Sderot torn between political loyalties

Many across the impoverished south just want to see their economically crippled towns healed.

By MATTHEW GUTMAN
November 23, 2005 05:09
bibi and peretz 298 AJ

bibi and peretz 298 AJ. (photo credit: Ariel Jerozolimski [file])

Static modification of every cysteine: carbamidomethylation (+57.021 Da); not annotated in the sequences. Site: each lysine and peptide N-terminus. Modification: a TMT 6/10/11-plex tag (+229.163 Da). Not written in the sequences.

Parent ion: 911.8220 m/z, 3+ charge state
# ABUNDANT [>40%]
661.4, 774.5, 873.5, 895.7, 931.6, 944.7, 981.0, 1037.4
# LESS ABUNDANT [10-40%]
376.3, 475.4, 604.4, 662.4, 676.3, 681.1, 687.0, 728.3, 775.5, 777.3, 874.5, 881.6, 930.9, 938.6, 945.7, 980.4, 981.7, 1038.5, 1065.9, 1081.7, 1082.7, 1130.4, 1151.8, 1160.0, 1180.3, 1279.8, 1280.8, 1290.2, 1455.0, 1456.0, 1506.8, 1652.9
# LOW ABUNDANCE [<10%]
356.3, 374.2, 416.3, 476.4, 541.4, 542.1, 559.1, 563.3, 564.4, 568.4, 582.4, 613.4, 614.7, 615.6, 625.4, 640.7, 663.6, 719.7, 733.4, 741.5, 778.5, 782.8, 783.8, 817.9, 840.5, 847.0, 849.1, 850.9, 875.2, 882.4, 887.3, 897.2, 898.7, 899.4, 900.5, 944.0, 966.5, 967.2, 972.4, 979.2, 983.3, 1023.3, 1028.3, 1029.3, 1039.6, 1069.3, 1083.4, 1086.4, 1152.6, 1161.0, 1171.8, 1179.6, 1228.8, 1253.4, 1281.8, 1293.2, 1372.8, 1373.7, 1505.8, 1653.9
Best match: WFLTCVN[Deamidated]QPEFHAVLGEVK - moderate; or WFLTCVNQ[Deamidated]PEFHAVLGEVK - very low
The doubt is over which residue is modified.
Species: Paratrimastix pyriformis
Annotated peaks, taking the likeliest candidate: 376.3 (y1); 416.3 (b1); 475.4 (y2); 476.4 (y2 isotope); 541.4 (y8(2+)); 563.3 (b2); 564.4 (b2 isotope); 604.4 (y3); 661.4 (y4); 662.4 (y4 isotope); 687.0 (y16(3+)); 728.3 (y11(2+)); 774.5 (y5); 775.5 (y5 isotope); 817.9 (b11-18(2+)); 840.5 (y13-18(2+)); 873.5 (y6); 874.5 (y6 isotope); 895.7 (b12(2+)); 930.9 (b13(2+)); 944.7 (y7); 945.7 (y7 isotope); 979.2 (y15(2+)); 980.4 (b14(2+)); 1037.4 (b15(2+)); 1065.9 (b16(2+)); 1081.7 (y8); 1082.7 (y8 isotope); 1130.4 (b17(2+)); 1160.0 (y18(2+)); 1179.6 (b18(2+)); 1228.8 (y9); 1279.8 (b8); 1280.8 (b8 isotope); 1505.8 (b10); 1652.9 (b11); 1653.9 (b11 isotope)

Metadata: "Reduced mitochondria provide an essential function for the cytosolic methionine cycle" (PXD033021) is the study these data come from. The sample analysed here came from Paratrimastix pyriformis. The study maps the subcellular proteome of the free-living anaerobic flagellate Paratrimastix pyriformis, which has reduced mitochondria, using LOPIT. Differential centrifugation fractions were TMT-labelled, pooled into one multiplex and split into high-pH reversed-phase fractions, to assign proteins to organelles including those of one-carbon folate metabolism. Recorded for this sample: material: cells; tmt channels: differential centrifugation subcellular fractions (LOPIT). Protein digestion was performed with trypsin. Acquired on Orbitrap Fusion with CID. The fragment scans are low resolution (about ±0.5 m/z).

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Local lore has it that Sasson Sarah, the disheveled owner of a popular Sderot newsstand, is the town's political weather vane. A pack rat who "archives" moldy tabloids from over a year ago, Sarah plans to stick with Likud, even after Prime Minister Ariel Sharon's dramatic departure from the party he founded over 30 years ago. But the advent of Labor Party Chairman Amir Peretz, who grew up and still lives in this town has upended Sarah's legacy as an oracle. The people of Sderot, the favored target of Kassam rockets lobbed from Gaza, are near despair. Unemployment fluctuates between 13-19% - the national average is less than 10% - the average salary is about NIS 3,000, according to the municipality, and, add locals, the city is infested by mice. "The big issue," says Shay Ben-Ishai, 39-year-old deputy mayor of this town of around 25,000, "is no longer borders, and peace and security, but society and economy." That means that even Sarah, 53, a member of the mighty Likud central committee, knows that most here and across Israel's impoverished south just want to see their economically crippled towns healed. Between selling bottles of beer, Sarah does his part, doling out a few coins to a pauper or a fistful of shekels to a friend in dire need of a dentist. Everybody in this polyglot town of Moroccan, former Soviet, and Ethiopian immigrants knows more than a little charity is needed. At the end of the day, even Sarah admits, "well, if [Peretz] weren't so left wing, I would have to consider him." This traditionally right-leaning town is caught between Sarah's new Likud, the homegrown Peretz, and the man who lives in the big ranch just a few kilometers out of town - Sharon. Sarah, who wears a crocheted kippa atop an unkempt nest of gray hair, went to school with Peretz back in the 1950s and 1960s. He warns that both Peretz - his former school pal and current neighbor - and Sharon could bring ruin: "They will eventually divide Jerusalem." But, a few stores down the same battered strip mall, Sarah's neighbors say, "Let 'em." Yaffa Malka, owner of Yaffa's Beauty Salon, explains that "everybody knows we'll lose the West Bank, or most of it." The blond (dyed) and blue-eyed (colored contacts) Malka adds that "Amir," as Peretz is known here, "can give us hope. He has sacrificed himself for the poor and we'll stand by him." A friend lounging in a barber's chair calls out the one qualification that Peretz himself refuses to tout: "He's Sephardic; that's the most important reason I'll vote for him." Asked why he seemed to be the only one in Sderot willing to trot out the "ethnic demon," as it is known in Israel, the man answers, "maybe that's because I am from [the neighboring] Netivot." Maj.-Gen. (ret.) Uzi Dayan, head of the Tafnit Movement, initiated the Sderot Conference for Society three years ago, on the premise that "Israelis need social and economic change more than anything else." Dayan says he resigned as Sharon's national security adviser in 2001 because the prime minister refused to allocate the necessary funds towards education. But some disgruntled Sderot natives are unwilling to accept even this kind of attention. Standing outside the conference Tuesday, Micha Kalfa, a 29-year-old teacher at Sapir College, saw hypocrisy. "The elites have come to 'discuss and analyze,'" he says, sneering at the words, "the unfairness of people getting minimum wage. In the meantime, the people serving them lunch aren't even pulling in minimum wage." Kalfa, who, like many locals grew up in the Likud-affiliated Beitar movement, says, "It's time to make room for the younger generation." For the first time in his life he intends to vote for Labor, for Peretz, and not only because he roomed with the Labor chairman's daughter in university. "Ideology is gone, and all that's left is saving society and the economy," he reasons. Just outside the college building, two Chinese laborers poured cement. Kalfa looks down on them and jokes, "they are the only real Zionists left." According to Professor Amnon Sela of the Lauder School of Government at the Interdisciplinary Center in Herzliya, Israel's community of immigrants from the former Soviet Union might be a more accurate political weather vane than Sasson Sarah. The Russian swing vote, which he estimates at about 15 percent, has thrown its support for the past four prime ministers: Rabin, Netanyahu, Barak and Sharon. For Ala Yesipof, a 48-year-old who left Ukraine and her factory job six years ago, the choice of the next prime minister isn't one of swing votes, race, or even a political platform. "Sharon," she says, clenching a bony hand into a fist, "is real man." In her broken Hebrew, Yesipof adds: "I want a man with experience. I want a cold-blooded man who thinks with his head, not his heart."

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